Bad Monkey is Carl Hiaasen’s latest novel that came out at the beginning of the summer of 2013. Similarly to many of Hiaasen’s novels, the book is about a rough around the edges detective who desperately wants his job back. He sets out to solve a murder that he really has no business solving. While tracking down the murderer, he observes and is a part of a number of humorous hijinks, and his life and the lives of those around him are put in danger.
Carl Hiaasen grew up in Fort Lauderdale, Florida and has lived in Miami for most of his adult life. For this reason, his books generally take place in the state of Florida and the character of the state plays a big role in his novels. He has been a reporter for the Miami Herald since 1976, which explains why his novels also revolve around crime and the police detectives whom he has solve those crimes. Another theme that runs commonly through his novels are that the environment, specifically the wildlife and the swamps and oceans of Florida, are often exploited, destroyed and need to be protected. I would say that if Christopher Buckley is the master of the dry political comedies then Hiaasen has a corner in the dry detective comedy genre. I definitely enjoy both of these types of novels as they do an excellent job of combining two types of genres and making an intriguing new genre.
This is the second novel that I have read by Carl Hiaasen, the first being Skinny Dip. Another aspect to his novels that I thoroughly enjoy is that they are filled with unique characters and that there is no perfect protagonist. Everyone has their hang-ups and everyone has their ulterior motives. This book, Bad Monkey, is entitled so because there is a very naughty monkey (and, not naughty in the Curious George sense) that is supposedly the monkey from the first Pirates of the Caribbean movie but was essentially fired because he was so difficult to work with. Through some coincidence, the monkey plays a somewhat integral part of the story and in a way helps to get the crime solved. The uniqueness of the characters in Hiaasen’s books definitely helps to keep the reader engaged.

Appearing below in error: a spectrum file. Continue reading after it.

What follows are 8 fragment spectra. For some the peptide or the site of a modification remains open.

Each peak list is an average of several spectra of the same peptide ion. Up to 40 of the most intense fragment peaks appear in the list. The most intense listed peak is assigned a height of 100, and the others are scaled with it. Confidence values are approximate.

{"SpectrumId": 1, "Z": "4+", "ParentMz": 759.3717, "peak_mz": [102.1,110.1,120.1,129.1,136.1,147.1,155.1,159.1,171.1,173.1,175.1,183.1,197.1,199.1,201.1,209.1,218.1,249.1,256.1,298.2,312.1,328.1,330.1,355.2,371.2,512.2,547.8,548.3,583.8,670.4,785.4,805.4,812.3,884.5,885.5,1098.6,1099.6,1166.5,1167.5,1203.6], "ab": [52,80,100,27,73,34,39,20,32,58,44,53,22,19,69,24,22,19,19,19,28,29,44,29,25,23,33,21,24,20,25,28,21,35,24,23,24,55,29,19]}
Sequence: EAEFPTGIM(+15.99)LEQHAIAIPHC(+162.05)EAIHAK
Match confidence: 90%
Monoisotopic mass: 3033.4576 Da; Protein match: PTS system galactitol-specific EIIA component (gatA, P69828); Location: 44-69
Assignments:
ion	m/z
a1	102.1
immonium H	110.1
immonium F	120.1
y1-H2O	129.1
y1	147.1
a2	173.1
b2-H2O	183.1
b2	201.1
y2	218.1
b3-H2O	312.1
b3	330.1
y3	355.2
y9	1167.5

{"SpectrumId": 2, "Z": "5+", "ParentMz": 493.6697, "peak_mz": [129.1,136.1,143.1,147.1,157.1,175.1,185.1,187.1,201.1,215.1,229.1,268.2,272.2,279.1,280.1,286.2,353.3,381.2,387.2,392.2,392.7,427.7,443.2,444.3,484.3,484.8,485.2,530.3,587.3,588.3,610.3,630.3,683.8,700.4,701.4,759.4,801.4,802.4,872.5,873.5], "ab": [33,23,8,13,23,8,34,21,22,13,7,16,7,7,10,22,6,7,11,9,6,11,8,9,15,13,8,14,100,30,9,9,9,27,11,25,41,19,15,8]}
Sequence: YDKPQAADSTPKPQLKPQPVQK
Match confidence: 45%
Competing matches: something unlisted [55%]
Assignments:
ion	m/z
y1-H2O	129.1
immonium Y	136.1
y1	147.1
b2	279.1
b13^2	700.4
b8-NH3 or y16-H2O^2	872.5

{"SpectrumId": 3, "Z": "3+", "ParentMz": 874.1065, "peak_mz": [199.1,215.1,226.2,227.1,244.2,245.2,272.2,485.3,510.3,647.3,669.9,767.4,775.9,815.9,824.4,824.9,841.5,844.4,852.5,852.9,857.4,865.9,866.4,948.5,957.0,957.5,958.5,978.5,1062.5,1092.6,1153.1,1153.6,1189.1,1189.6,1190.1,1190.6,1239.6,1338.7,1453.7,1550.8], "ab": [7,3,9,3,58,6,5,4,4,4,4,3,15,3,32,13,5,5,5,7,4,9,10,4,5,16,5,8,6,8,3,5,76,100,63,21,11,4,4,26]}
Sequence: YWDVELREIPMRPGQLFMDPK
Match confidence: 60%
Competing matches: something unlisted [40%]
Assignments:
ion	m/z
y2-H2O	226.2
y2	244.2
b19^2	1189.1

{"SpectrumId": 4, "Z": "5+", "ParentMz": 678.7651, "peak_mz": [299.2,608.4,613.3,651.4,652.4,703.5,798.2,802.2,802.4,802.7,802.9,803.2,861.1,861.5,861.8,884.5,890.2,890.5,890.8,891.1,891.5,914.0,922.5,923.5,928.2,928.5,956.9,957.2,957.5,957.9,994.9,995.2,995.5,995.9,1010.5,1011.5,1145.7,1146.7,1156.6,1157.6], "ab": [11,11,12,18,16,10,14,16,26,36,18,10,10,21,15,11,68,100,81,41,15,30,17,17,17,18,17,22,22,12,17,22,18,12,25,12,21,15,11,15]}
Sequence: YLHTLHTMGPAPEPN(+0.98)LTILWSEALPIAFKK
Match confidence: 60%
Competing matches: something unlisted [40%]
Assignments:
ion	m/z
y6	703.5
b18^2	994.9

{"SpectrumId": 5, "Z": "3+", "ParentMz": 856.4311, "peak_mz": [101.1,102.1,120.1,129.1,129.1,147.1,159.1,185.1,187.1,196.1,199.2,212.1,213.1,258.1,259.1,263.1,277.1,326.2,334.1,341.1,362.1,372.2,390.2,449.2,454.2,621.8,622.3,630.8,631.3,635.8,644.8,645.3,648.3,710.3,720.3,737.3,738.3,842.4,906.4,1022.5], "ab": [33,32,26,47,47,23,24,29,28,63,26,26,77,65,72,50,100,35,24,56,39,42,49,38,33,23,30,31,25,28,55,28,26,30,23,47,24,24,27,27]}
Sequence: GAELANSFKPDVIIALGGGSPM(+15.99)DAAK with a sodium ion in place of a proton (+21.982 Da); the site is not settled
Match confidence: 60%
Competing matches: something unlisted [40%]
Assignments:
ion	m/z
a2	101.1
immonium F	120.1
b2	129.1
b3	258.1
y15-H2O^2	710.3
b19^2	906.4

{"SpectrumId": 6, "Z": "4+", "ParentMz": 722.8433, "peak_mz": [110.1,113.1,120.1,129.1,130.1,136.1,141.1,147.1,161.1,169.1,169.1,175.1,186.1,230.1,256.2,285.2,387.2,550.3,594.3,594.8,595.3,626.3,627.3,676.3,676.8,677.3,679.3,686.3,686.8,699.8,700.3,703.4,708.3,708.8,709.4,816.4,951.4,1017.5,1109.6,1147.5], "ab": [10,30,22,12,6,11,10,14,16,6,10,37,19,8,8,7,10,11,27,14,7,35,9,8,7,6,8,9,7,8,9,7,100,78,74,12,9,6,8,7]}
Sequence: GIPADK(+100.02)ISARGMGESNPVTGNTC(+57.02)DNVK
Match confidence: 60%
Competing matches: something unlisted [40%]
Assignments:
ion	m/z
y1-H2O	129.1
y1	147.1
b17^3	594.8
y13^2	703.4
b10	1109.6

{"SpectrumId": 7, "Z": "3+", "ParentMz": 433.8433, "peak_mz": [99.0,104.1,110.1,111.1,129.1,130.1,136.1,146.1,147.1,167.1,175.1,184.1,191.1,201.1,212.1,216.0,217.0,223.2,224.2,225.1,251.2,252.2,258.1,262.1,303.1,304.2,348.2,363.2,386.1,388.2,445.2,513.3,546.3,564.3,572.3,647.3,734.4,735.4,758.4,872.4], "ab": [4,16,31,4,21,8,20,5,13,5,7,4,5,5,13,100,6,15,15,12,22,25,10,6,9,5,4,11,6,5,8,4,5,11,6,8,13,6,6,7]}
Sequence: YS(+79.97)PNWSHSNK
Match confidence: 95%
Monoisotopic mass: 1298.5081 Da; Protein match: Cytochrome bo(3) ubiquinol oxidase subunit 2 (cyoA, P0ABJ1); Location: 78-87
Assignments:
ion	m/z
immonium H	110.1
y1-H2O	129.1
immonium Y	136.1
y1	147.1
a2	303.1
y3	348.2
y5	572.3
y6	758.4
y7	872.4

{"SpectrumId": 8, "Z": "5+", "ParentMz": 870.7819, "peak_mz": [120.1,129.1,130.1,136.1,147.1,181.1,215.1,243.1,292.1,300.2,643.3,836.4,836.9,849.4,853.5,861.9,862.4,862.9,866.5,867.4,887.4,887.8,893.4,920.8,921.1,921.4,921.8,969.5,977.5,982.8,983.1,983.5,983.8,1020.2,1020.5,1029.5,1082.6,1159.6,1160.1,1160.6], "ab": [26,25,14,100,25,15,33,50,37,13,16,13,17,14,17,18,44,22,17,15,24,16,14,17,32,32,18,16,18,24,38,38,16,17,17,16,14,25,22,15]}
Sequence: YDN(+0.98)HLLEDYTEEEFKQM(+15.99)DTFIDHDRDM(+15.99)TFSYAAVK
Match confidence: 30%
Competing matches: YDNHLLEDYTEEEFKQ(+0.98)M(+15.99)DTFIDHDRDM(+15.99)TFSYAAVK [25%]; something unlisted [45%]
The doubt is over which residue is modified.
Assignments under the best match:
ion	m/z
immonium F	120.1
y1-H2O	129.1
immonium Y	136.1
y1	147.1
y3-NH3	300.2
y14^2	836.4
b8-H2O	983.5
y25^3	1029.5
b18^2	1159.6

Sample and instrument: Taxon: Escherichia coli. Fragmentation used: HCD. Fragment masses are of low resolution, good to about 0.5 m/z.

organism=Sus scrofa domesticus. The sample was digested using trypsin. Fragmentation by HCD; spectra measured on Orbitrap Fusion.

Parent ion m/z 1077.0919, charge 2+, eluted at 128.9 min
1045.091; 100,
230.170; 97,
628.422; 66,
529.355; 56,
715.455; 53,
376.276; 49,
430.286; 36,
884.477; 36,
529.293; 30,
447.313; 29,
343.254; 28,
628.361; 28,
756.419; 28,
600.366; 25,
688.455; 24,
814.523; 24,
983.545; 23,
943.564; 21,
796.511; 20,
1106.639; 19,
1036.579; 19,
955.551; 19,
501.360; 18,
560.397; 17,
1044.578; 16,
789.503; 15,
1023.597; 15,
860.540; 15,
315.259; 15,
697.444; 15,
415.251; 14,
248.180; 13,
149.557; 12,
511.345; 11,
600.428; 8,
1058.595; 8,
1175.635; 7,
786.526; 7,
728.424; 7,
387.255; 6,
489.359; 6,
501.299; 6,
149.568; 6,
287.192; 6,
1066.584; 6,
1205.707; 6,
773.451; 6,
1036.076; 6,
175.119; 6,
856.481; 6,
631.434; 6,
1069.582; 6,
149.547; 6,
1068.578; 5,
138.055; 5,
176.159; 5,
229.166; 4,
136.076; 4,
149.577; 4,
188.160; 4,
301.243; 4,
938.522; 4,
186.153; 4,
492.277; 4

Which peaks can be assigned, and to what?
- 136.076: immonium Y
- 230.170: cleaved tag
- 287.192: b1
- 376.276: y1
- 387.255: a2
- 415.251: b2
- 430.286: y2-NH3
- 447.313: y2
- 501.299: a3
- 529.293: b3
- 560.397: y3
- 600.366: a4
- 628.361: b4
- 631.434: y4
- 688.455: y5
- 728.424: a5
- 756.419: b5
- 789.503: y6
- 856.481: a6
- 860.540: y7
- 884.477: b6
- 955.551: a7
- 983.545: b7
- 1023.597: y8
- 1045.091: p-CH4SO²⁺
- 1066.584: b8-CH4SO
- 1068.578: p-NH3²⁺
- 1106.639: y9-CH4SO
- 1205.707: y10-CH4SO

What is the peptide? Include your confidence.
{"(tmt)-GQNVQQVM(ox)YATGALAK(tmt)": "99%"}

In looking into Hiaasen’s body of work, I discovered that Hiaasen has written in a number of genres and been very successful in multiple genres. Aside from his fourteen adult fiction novels, one of which is Strip Tease (no kidding, this novel was turned into a movie entitled Striptease and starred Demi Moore and Burt Reynolds), he has also written five young adult fiction novels, two short stories and five non-fiction books. I am anxious to check out some of the books from the other genres to see how his dry and often times vulgar humor translates.
I don’t know if I prefer this novel to the other Hiaasen novel that I have read, but I do like his writing style and am planning on reading other books by him. The narrator did a great job with all of the different characters and their accents. He kept me very entertained. I would recommend this book to friends whom I know enjoy Grisham style or detective novels but are looking for something a little different and with humor.